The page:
Solar powered blood pressure device is reliable tool for developing
23 Nov 2010
A new solar-powered device to measure blood pressure can
provide affordable and reliable blood pressure testing in low income
countries, according to research published in Hypertension: Journal
of the American Heart Association.
The solar powered device, which has 94% agreement with the
standard blood pressure testing method for systolic blood pressure,
is currently in field testing in Uganda
"The incidence of hypertension is rising dramatically in these
countries," said Eoin O'Brien, M.D., lead author of the study and
professor in Conway Institute of Biomolecular and Biomedical
Research at the University College Dublin in Belfield,
Dublin, Ireland. "Hypertension
leads to stroke and heart attack as the major cause of death around
the world. It is greater than malnutrition, cancer and AIDS."
Many low-income countries have a short supply of trained
medical personnel, he said. "We have been able to provide an
accurate, robust and inexpensive device to diagnose high blood
pressure. It's a start. If we can't measure blood pressure, we
certainly can't begin to treat hypertension."
The World Health Organization asked multiple companies to devise
a blood pressure measuring device that was accurate, easy to use and
solar powered. One device met their criteria. WHO then funded the
study to test the device in the field.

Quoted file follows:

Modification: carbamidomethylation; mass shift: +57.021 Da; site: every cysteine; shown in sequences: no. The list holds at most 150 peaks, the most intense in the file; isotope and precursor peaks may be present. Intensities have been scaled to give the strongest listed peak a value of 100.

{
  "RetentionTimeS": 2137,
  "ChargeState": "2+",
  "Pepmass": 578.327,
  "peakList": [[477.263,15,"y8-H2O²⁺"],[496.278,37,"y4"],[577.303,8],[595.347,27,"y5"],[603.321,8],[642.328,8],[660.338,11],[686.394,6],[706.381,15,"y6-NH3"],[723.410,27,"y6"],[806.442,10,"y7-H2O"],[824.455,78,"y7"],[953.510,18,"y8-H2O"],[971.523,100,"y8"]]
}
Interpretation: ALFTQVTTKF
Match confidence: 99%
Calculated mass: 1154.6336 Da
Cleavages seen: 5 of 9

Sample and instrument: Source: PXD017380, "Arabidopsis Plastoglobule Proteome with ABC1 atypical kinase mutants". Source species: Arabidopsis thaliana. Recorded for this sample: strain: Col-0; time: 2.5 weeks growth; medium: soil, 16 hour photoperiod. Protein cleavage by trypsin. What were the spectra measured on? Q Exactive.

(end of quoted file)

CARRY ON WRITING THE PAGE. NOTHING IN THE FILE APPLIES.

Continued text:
After initial testing showed the accuracy of the selected device,
it was used in two centres in Uganda
and one centre in Zambia. Staff,
trained on the fully automated device in about 15 minutes, took
blood pressure readings on about 716 participants, using the new
device and a standard one. They repeated the effort one month later.
Both patients and healthcare professionals preferred the new device:
- 85% of healthcare professionals rated the solar device as
good or very good primarily because of ease of use (88%) and the
automated features (85%);
- 79% considered the solar device an advantage over the
- the majority of healthcare providers rated it best for its
comfort, clearly legible readings, the cuff and the on/off
- after the first and final visit a month later for patient
blood pressure readings, 97% of healthcare professionals
favoured the new device and would recommend its use.
"Solar energy eliminates the need for expensive rechargeable
batteries in remote areas where electricity and the availability of
batteries might be scarce, but sunlight is plentiful," O'Brien said.
"It can be run on batteries, but it can also be left in the sunlight
to charge, making it ideal for rural areas and use out in the bush."
The device costs about US$32 (€25),
with significant savings from not having to provide and use
batteries regularly, he said.
While the device initially fulfilled accuracy criteria for the
European Society of Hypertension, it had less accuracy for diastolic
blood pressure (the pressure when the heart relaxes) on a second
testing and in the study. But it wouldn't be difficult for
manufacturers to correct the device, O'Brien said. Moreover,
systolic blood pressure (the pressure when the heart contracts) is
the major contributor to cardiovascular events. "Systolic blood
pressure is the blood pressure reading on which most decisions are
made," O'Brien said.
Manufacturers of other devices, such as those used to record or
measure blood sugar, cholesterol and electrocardiograms (ECG), might
also be encouraged to fulfill the requirements of low income
countries, he said. "We now hope to use the solar device to diagnose
hypertension in pregnancy as a step towards reducing the very high
maternal death rates from this illness in low income countries."